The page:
13. Andersson, Tommy & Ehlers, Lars & Svensson, Lars-Gunnar, 2014. "Least manipulable Envy-free rules in economies with indivisibilities," Mathematical Social Sciences, Elsevier, vol. 69(C), pages 43-49.
  14. Yeon Koo Che & Olivier Tercieux, 2015. "Efficiency and Stability in Large Matching Markets," Levine's Bibliography 786969000000001065, UCLA Department of Economics.
  15. Fernández-Huertas Moraga, Jesús & Rapoport, Hillel, 2014. "Tradable immigration quotas," Journal of Public Economics, Elsevier, vol. 115(C), pages 94-108.
  16. Chen, Peter & Egesdal, Michael & Pycia, Marek & Yenmez, M. Bumin, 2016. "Median stable matchings in two-sided markets," Games and Economic Behavior, Elsevier, vol. 97(C), pages 64-69.
  17. Antonio Romero-Medina & Matteo Triossi, 2013. "Games with capacity manipulation: incentives and Nash equilibria," Social Choice and Welfare, Springer;The Society for Social Choice and Welfare, vol. 41(3), pages 701-720, September.
  18. Matías Núñez, 2014. "The strategic sincerity of Approval voting," Economic Theory, Springer;Society for the Advancement of Economic Theory (SAET), vol. 56(1), pages 157-189, May.
  19. Verbetsky, Alexey D. & Friedman, Alla A., 2016. "Universities’ Admission Policy and Student Competition," Economic Policy, Russian Presidential Academy of National Economy and Public Administration, vol. 5, pages 68-91, October.
  20. DECERF, Benoit & VAN DER LINDEN, Martin, 2016. "A criterion to compare mechanisms when solutions are not unique, with applications to constrained school choice," CORE Discussion Papers 2016033, Université catholique de Louvain, Center for Operations Research and Econometrics (CORE).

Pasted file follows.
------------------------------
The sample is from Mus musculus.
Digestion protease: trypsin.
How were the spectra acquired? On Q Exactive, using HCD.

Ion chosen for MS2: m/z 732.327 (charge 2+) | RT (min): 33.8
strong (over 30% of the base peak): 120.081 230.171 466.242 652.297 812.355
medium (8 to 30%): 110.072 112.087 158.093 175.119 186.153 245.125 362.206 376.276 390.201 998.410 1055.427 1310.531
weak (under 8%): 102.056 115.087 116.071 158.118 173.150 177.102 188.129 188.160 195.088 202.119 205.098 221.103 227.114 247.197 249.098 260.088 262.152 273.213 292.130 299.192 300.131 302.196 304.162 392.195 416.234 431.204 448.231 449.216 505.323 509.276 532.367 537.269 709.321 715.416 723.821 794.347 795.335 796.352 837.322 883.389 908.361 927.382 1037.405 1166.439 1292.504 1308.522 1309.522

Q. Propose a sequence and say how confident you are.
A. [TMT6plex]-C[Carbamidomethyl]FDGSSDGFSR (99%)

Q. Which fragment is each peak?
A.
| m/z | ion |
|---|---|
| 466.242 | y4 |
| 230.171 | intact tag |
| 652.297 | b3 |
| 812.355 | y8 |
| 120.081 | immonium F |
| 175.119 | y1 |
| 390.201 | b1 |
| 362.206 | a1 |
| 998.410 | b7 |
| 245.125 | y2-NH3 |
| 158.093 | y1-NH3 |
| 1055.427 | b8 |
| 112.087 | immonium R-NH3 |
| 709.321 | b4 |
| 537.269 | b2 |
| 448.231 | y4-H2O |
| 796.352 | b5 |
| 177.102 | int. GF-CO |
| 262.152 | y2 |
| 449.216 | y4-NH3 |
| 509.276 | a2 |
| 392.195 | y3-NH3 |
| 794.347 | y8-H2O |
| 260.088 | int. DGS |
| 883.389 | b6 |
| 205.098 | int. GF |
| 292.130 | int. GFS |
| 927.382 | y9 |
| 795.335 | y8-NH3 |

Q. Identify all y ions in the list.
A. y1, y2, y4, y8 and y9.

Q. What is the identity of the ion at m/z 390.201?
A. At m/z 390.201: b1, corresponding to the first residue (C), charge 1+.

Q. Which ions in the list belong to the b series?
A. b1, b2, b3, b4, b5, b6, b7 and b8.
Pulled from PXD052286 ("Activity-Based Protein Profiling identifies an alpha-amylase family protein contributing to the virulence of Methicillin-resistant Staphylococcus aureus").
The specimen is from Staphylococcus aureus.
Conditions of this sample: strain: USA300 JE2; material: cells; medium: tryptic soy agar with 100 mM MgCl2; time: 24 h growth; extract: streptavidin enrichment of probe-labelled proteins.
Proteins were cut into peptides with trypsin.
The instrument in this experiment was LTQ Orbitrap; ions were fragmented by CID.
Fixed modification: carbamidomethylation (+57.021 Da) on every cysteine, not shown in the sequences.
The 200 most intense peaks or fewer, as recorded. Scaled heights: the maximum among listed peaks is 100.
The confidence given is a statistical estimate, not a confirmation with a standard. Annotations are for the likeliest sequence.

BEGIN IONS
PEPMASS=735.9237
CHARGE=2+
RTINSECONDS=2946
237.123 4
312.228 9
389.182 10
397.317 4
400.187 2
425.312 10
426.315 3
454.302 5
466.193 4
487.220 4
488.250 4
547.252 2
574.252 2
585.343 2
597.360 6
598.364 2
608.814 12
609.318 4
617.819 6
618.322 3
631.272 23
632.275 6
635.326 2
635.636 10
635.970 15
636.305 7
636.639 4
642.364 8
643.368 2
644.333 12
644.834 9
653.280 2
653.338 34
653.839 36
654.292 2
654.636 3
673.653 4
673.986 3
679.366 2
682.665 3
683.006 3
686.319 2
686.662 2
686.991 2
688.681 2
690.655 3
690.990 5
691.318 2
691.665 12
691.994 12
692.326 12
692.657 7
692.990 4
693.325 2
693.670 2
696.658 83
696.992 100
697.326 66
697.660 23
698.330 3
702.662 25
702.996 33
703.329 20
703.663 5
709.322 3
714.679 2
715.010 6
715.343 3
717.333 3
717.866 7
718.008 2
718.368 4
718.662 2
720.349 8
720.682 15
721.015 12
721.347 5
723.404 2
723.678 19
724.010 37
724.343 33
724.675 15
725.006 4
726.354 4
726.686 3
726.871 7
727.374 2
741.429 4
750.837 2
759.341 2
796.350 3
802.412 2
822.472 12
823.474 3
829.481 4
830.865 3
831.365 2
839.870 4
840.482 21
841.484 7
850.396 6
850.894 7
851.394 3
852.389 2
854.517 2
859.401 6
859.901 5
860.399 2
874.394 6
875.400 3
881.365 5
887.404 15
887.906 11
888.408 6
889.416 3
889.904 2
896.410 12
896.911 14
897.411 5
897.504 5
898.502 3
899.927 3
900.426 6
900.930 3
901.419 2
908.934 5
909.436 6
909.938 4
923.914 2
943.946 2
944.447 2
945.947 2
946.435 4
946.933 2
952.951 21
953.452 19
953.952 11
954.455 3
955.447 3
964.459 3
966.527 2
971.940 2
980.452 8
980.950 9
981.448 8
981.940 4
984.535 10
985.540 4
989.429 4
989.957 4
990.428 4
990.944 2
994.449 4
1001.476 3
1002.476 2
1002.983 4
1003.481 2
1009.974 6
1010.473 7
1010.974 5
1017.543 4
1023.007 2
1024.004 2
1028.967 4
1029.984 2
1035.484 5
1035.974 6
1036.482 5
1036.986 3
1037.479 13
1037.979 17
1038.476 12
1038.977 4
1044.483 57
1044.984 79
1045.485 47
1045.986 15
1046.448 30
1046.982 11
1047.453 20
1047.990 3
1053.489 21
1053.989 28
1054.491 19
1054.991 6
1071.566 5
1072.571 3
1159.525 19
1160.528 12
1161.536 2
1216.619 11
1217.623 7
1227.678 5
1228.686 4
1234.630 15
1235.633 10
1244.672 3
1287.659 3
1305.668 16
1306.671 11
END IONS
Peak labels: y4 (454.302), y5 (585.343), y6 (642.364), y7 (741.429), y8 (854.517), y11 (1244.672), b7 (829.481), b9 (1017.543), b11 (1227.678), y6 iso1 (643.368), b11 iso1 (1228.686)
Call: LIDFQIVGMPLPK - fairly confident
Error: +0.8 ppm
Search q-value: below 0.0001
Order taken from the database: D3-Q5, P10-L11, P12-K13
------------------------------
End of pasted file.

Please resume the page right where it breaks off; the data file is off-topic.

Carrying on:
21. Velez, Rodrigo A., 2015. "Sincere and sophisticated players in an equal-income market," Journal of Economic Theory, Elsevier, vol. 157(C), pages 1114-1129.
  22. Braun, Sebastian & Dwenger, Nadja & Kübler, Dorothea & Westkamp, Alexander, 2012. "Implementing quotas in university admissions: An experimental investigation," Kiel Working Papers 1761, Kiel Institute for the World Economy (IfW).
  23. Haeringer, Guillaume & Hałaburda, Hanna, 2016. "Monotone strategyproofness," Games and Economic Behavior, Elsevier, vol. 98(C), pages 68-77.
  24. Clayton Featherstone & Muriel Niederle, 2008. "Ex Ante Efficiency in School Choice Mechanisms: An Experimental Investigation," NBER Working Papers 14618, National Bureau of Economic Research, Inc.